IPO stocks are high-risk investments.
The initial public offering market has been red-hot in recent years, including a record 407 IPOs in 2020 alone. IPOs can be an exciting opportunity for investors to get in early on an excellent long-term investment. But many companies that choose to go public have tremendous risks associated with their growth outlooks, business models and even their IPO valuations. IPOs have produced some of the biggest winners for investors in recent years, but there have been plenty of costly IPO flops as well. Here are seven of the worst-performing IPO stocks in the past two years.
Casper Sleep (ticker: CSPR)
Mattress maker Casper Sleep’s problems started even before its stock hit the New York Stock Exchange. Casper initially targeted an IPO price range of between $17 and $19 per share and the company was even valued at more than $1 billion at one point. However, Casper ultimately sold its IPO shares at just $12, valuing the company at around $500 million. From that point, things went from bad to worse. Casper continues to report net losses and cash burn. Roughly a year after its debut, the stock trades at around $7.60, down about 30% from its reduced IPO price.
Online health insurance broker GoHealth priced its July 2020 IPO at $21 per share, raising $914 million. At the time, some analysts and investors were skeptical of the company’s nearly $6.6 billion valuation, which had more than quadrupled in less than a year. A year later those valuation skeptics have been vindicated. GoHealth shares dropped below $20 within the first two weeks of the stock’s first day of trading and they have not returned to that level since. The stock now trades at around $12, down about 43% from its IPO price.
Auto insurance startup Root is another example of a highly anticipated “insurtech” IPO that has failed to live up to the hype. The company went public in October 2020 after pricing its IPO at $27 per share. Root’s financial numbers since going public have not been what investors looking for disruption, innovation and growth like to see. The company’s stock price dropped almost 40% in February after the company reported a 50% decline in revenue and a 56% increase in net losses in the fourth quarter. In about six months, ROOT stock is down about 60% from its IPO price.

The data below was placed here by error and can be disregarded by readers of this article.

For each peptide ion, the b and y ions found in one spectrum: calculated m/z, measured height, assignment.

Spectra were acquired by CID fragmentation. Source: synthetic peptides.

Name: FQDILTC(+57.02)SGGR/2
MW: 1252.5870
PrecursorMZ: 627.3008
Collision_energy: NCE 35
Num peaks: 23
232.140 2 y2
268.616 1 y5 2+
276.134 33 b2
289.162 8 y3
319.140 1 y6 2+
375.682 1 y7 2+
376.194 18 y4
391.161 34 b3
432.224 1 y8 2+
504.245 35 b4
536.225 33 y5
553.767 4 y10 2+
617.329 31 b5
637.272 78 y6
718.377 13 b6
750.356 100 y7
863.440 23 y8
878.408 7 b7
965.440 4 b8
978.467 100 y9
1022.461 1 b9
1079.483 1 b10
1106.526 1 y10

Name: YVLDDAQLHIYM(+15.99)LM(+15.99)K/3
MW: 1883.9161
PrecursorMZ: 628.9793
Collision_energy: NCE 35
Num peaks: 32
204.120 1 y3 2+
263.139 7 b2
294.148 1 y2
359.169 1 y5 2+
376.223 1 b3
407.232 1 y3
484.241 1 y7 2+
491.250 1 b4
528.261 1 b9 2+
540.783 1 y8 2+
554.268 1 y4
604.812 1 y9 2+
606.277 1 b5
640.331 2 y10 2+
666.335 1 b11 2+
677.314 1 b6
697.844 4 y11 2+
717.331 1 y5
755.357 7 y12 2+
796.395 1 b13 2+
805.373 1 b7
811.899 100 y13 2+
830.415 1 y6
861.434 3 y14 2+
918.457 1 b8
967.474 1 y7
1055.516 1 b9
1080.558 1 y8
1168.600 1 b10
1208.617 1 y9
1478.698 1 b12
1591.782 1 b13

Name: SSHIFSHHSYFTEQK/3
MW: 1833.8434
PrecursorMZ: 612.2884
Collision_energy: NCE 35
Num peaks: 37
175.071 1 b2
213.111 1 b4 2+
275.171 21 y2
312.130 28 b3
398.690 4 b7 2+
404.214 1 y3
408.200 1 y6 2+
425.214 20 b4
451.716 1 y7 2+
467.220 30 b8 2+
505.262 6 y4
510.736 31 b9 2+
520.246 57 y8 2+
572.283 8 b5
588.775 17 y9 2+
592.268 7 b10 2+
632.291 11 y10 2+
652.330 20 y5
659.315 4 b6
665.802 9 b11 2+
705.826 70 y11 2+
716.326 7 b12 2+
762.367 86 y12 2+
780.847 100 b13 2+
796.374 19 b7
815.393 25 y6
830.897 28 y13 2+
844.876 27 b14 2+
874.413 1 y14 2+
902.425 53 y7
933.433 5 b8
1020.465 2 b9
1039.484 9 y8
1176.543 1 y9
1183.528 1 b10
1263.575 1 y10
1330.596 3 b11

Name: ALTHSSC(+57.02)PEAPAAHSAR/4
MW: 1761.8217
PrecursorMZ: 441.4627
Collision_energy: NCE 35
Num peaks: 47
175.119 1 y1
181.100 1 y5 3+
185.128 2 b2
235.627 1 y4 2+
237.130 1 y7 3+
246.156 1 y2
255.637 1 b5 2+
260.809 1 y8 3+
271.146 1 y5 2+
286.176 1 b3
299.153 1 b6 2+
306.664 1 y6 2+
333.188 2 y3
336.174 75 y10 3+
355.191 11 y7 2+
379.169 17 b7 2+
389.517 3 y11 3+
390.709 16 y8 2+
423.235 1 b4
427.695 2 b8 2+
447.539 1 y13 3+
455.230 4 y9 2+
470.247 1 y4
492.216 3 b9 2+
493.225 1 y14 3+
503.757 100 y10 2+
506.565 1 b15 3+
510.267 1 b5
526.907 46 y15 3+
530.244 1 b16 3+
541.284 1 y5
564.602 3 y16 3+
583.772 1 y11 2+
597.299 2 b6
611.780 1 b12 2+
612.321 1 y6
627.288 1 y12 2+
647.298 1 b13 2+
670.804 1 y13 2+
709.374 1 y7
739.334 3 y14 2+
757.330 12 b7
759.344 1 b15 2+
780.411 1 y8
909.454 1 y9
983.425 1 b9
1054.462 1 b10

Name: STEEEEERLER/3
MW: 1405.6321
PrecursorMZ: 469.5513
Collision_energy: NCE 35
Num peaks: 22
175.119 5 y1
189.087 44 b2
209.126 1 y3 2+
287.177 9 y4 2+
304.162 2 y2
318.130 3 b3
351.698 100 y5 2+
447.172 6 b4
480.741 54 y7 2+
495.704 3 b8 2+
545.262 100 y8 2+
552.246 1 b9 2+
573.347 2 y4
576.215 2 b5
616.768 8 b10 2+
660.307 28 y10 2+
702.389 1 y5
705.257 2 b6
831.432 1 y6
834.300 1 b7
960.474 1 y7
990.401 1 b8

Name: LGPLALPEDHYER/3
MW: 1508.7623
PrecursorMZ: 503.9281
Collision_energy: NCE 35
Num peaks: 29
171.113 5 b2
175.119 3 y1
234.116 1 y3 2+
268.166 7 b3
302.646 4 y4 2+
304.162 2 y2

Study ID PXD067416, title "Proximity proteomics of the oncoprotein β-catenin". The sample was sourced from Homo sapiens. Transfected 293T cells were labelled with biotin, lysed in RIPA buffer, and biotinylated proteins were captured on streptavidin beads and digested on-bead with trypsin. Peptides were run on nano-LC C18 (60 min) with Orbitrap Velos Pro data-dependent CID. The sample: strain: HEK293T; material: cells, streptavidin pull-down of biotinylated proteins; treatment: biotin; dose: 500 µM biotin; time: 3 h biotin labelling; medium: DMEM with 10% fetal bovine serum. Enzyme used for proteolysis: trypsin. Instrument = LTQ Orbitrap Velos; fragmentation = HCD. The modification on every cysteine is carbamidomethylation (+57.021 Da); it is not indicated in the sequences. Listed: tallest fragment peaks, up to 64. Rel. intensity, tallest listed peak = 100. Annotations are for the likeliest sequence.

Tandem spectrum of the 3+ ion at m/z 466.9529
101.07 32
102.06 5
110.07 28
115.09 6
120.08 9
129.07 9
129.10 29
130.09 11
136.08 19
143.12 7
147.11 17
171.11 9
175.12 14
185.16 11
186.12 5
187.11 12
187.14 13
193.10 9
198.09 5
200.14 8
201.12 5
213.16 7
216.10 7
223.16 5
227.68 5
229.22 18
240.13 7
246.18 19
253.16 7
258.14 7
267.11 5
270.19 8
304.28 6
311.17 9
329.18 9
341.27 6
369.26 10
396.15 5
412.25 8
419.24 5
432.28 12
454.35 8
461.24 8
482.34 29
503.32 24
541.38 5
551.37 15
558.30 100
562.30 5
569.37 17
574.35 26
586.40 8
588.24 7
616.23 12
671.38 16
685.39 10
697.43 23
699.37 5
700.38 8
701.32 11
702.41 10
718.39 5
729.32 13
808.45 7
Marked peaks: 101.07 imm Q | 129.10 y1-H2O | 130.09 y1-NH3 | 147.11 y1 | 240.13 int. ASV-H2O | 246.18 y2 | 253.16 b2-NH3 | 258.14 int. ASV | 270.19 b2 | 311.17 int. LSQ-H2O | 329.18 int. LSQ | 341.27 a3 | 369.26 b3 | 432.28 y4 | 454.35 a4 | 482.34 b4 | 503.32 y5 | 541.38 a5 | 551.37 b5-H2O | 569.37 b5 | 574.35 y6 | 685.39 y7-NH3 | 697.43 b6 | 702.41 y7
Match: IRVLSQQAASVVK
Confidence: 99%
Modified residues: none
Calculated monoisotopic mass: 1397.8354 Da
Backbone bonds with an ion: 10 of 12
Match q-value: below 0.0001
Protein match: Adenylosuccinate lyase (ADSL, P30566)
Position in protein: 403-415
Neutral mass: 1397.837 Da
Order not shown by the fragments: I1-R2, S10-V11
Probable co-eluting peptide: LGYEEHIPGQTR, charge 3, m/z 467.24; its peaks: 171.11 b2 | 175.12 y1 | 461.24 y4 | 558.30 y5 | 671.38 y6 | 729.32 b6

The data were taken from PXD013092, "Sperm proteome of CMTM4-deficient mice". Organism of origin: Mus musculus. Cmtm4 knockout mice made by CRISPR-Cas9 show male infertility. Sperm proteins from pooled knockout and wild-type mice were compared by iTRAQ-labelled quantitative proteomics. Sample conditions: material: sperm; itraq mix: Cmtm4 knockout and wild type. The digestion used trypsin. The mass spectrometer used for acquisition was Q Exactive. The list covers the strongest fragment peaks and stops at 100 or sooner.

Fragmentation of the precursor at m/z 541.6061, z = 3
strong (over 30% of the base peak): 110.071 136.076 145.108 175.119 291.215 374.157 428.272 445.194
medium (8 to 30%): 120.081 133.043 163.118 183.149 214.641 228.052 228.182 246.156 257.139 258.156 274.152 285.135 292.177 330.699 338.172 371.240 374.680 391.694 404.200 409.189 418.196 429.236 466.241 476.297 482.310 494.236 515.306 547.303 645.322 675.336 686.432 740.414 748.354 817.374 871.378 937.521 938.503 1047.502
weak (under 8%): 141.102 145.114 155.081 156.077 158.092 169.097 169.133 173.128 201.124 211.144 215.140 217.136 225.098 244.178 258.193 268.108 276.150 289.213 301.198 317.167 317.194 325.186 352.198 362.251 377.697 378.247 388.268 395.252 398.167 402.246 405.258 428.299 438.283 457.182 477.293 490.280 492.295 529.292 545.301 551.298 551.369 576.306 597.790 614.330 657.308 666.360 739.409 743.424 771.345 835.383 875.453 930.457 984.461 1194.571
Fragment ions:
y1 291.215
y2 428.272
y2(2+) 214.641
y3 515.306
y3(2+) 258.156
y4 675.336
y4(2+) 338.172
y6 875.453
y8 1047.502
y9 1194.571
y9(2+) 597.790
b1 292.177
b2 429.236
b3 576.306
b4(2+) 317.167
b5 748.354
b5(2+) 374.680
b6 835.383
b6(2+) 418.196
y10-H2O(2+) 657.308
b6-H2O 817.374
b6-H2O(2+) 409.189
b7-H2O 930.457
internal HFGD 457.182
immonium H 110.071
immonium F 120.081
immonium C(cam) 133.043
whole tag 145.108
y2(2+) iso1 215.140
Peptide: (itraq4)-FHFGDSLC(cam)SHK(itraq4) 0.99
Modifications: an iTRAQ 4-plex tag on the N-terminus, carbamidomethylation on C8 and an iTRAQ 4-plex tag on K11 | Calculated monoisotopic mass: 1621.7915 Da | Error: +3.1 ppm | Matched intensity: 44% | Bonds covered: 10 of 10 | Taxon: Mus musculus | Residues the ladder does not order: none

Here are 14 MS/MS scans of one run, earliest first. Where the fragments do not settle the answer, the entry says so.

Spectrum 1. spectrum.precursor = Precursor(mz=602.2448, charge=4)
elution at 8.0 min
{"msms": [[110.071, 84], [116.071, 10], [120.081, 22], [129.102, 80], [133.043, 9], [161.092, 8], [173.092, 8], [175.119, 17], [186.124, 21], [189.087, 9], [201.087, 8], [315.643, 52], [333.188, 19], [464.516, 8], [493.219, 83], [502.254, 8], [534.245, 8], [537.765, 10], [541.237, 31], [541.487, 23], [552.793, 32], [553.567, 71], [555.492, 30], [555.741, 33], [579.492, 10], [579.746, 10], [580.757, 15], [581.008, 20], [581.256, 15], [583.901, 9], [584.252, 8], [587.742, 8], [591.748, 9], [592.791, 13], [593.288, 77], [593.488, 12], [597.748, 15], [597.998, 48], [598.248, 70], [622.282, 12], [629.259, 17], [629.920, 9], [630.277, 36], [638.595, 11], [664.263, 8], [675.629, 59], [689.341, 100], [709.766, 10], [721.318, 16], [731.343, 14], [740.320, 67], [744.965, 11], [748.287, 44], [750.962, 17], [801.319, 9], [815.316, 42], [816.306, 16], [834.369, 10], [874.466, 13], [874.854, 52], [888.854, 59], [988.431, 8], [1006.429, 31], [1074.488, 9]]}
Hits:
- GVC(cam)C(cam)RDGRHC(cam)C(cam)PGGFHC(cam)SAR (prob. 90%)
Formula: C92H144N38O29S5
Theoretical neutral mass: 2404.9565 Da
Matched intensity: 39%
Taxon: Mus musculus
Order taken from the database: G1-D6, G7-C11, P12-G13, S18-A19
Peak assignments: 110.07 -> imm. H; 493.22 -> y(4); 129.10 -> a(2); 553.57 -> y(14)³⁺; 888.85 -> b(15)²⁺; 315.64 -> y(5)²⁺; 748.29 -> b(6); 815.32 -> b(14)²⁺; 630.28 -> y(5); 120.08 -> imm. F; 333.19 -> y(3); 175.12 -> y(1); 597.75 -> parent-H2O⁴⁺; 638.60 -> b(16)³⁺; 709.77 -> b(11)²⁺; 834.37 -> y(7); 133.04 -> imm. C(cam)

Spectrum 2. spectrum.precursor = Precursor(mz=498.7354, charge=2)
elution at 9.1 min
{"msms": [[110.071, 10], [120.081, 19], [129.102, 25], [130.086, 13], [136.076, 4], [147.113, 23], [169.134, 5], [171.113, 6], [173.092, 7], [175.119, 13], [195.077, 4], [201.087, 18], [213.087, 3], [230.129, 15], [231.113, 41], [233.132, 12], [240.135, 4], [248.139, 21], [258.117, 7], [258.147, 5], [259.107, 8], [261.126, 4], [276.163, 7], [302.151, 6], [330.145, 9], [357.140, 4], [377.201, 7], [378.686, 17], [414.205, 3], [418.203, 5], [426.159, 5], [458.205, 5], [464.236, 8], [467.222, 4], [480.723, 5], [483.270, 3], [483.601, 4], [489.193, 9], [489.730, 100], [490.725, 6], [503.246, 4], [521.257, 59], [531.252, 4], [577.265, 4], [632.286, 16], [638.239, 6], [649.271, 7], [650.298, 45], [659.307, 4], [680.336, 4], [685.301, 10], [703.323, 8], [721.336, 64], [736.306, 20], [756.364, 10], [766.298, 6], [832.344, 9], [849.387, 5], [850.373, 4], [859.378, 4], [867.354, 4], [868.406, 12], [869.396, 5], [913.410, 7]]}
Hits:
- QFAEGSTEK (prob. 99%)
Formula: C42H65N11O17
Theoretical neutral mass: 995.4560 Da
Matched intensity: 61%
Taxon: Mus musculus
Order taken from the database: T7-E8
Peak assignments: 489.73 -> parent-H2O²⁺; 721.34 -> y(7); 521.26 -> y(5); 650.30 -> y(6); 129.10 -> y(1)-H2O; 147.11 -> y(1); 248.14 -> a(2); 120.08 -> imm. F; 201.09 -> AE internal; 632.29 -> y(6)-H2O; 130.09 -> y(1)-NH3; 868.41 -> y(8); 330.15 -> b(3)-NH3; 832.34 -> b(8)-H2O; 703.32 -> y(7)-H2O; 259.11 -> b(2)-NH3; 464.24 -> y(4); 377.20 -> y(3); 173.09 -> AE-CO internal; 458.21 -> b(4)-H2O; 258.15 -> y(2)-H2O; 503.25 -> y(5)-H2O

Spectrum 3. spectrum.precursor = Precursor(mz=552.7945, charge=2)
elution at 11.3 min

Popular e-commerce stocks such as Amazon.com (AMZN) and Shopify (SHOP) have been home runs for early investors. However, there have been plenty of e-commerce losers as well, and 2019 IPO stock ContextLogic is a perfect example. ContextLogic is the parent company of mobile-centric e-commerce platform Wish. The company went public in December 2020 at an IPO price of $24. In its first public earnings report in March, ContextLogic reported impressive 38% revenue growth but a $569 million net loss. In about four months since its IPO, WISH stock is already down 41% from its IPO price.
Lucira Health (LHDX)
Lucira Health’s recently launched all-in-one, at-home test kit is the first prescription at-home COVID-19 test authorized by the U.S. Food and Drug Administration. Lucira priced its IPO at $17 in early February. After initially surging to as high as $37.99 in its first few days of trading, the stock took a complete 180-degree turn. Investors may be betting that widespread vaccinations and immunity will weigh on demand for Lucira’s test kits. Whatever the reason, the stock is now down to around $9, about a 50% drop from its IPO price in only two months.
Sundial Growers (SNDL)
Canadian cannabis producer Sundial Growers went public back in 2019 at an IPO price of $13. There are plenty of bullish catalysts for cannabis stocks in the long term, but Sundial investors have faced one problem after another since the company went public. Shareholder lawsuits, aggressive dilution, negative gross margins and lackluster sales growth are just some of the issues that have weighed on Sundial shares. Most of the recent bullish cannabis catalysts have occurred in the U.S. market, where the Canadian company has limited exposure. Sundial shares are now down about 91% from their IPO price.
Super League Gaming (SLGG)
Esports have generated tremendous growth numbers in recent years. Market researcher eMarketer estimates U.S. esports digital ad revenue will grow to $226 million in 2021, up from just $143 million in 2018. Super League Gaming is a variant of professional video gaming that targets the amateur market. Super League has reported extremely impressive growth since pricing its IPO at $11 per share back in February 2019. In the most recent quarter, Super League revenue nearly tripled, but the stock still trades at an extremely lofty 69 times sales. SLGG stock is currently down 42% from its IPO price.
Seven of the worst IPO stocks:
— Casper Sleep (CSPR)
— GoHealth (GOCO)
— Root (ROOT)
— ContextLogic (WISH)
— Lucira Health (LHDX)
— Sundial Growers (SNDL)
— Super League Gaming (SLGG)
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